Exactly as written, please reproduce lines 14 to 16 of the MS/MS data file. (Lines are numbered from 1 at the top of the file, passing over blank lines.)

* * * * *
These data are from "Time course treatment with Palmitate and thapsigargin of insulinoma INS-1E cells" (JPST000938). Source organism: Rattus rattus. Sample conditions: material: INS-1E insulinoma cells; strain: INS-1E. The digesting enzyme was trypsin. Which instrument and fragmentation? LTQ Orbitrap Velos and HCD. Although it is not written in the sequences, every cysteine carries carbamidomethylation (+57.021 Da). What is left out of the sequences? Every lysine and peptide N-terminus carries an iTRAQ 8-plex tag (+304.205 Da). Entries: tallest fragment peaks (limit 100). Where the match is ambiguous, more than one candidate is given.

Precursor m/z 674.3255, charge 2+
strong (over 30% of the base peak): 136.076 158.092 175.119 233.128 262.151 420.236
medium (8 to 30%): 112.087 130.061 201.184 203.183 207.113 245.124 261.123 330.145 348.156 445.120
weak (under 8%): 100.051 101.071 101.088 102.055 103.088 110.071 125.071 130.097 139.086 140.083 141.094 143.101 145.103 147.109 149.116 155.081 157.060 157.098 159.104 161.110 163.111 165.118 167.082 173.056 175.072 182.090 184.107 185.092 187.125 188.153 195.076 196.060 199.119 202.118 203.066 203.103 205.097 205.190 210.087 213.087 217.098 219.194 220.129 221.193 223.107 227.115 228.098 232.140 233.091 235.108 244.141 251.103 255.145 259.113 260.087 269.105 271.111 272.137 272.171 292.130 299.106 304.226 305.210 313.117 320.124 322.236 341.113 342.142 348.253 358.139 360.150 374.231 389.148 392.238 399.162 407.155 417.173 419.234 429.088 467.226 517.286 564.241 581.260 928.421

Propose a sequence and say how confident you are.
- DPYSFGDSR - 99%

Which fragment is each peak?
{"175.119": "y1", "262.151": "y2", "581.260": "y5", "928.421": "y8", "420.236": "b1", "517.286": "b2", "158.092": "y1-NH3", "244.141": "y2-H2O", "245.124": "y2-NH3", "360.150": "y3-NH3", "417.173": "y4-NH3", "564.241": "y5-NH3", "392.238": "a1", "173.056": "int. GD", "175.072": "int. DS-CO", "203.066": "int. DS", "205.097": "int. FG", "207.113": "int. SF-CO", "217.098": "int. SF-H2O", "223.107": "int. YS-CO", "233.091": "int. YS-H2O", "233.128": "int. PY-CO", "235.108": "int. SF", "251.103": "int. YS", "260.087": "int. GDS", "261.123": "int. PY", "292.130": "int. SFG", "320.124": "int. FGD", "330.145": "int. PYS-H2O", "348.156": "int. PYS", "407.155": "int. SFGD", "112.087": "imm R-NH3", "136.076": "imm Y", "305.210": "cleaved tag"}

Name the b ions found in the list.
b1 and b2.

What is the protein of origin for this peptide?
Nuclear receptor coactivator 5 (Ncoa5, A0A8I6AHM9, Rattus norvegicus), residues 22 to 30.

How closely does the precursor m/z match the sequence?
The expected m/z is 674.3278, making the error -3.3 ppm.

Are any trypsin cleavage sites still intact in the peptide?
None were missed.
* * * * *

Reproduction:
How closely does the precursor m/z match the sequence?
The expected m/z is 674.3278, making the error -3.3 ppm.

Are any trypsin cleavage sites still intact in the peptide?